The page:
Last month @maubagnato and I completed our first experience of holding a dedicated class about Agile SW development in the Computer Science degree course at University of Salerno.
What a great time interacting with clever guys eager to learn and experiment new things!
It was long ago we started discussing the opportunity of sharing some of our learning and experience with our local university where we hire most of our people from, since we found essential to instill a culture of agility into the new generation of students, who, after more than 10 years from signing the Agile Manifesto, are still taught mostly traditional SW development techniques and lack an accurate introduction into state-of-the-art methods and practices.
Consider that almost no student we met knew even the name “Scrum” before we taught them.
So last year we managed to convince an interested professor to give us 10% of his 60-hours SW engineering class to talk about Scrum and SW craftsmanship.
The response from the students was so enthusiastic, that rumors flew very fast around and another illuminated professor came with the idea of organizing a 20-hours class about Agile, containing all subjects we considered important.
It was the chance we were waiting for.
So we designed our class, which we named “Agile methods and practices”.
Yes, because that’s what we think an Agile team needs to be successful: using an effective method like Scrum to organize the work, but at the same time master effective practices to get the job done.
That’s why we decided to present Scrum in the first half of the course (where we could leverage on our 400+ class hours experience in teaching Scrum to Teams and Product Owners) as a simple, effective and educational framework to help a group of people become a high-performing agile team.
However, being very conscious that Scrum is not enough to sustain an effective agile SW development, we wanted to spend at least the same amount of time to explore together “The Land that Scrum forgot”.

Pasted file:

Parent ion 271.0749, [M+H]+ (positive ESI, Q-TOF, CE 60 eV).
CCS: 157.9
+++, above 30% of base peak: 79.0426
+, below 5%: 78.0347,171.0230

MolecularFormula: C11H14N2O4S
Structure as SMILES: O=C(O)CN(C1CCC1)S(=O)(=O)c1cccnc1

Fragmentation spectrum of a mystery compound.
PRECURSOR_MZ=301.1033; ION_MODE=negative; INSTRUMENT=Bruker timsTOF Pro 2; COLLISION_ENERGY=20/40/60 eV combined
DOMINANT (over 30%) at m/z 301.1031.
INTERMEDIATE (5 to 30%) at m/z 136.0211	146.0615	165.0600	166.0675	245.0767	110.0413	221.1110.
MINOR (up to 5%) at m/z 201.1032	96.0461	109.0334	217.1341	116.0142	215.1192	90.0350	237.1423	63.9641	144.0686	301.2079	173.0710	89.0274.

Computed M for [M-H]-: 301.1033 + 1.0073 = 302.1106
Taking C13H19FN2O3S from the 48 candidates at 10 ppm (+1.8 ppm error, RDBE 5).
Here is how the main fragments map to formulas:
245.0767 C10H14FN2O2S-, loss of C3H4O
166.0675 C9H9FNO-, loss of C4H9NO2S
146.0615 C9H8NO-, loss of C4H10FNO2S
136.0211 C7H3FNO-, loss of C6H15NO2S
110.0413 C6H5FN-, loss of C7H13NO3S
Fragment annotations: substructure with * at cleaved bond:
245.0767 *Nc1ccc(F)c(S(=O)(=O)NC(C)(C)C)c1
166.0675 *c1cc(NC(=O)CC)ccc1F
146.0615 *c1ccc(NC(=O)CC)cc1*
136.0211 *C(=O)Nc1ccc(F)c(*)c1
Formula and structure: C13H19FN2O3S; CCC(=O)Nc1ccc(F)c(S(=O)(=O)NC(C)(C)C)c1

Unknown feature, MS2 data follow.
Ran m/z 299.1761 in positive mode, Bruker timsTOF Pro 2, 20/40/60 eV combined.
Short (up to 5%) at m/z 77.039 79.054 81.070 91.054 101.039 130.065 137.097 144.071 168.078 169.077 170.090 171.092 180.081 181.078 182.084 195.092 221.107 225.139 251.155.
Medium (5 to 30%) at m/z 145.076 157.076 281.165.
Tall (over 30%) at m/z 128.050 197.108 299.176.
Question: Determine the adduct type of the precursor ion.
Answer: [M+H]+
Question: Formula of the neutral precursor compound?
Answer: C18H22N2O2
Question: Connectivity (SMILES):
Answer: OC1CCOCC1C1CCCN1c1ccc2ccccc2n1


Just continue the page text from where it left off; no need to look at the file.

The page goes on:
But how to do that?
But how to do that?
While teaching and coaching our Scrum teams on SW craftsmanship, we realized how difficult is for people used to develop SW with a traditional approach even imagine how it can be possible to have an emerging architecture, or doing the analysis by writing Acceptance Tests or writing iteratively Unit Tests before even thinking at the code and continuously re-factor the code.
Therefore we needed to create a consistent story!
Our approach was then to zoom inside a Sprint and practically show how a selection of agile methods and practices could be used effectively to transform a User Story in a potentially shippable product increment.
Yes, because this is the real challenge for a Scrum team: get a bunch of User Stories done without doing a mini-waterfall inside the Sprint.
The framework we proposed during the lectures was the following:
- Use Behaviour Driven Development to collaboratively write Acceptance Test scenarios out of a User Story
- Use Test Driven Development and Pair Programming to write the minimum amount of code to make a single Acceptance Test passed
- Use Continuous Integration to make sure you always have a potentially shippable product increment
- Repeat the approach iteratively until all Acceptance Tests are passed and then all User Stories are done
We did this by assigning them a real SW project to develop in teams, partly during the lectures and partly as homework.
Obviously our ambition could not be to make them learn these practices in few hours, but mainly to create awareness and stimulate curiosity about alternative ways of thinking about SW development than what they are taught everyday. However what some of them achieved, regardless the small amount of time available was really incredible, as one can smell from this link.
Given the feedback we got from the students, the class was appreciated, also because of the interactive teaching techniques we used to get the content through.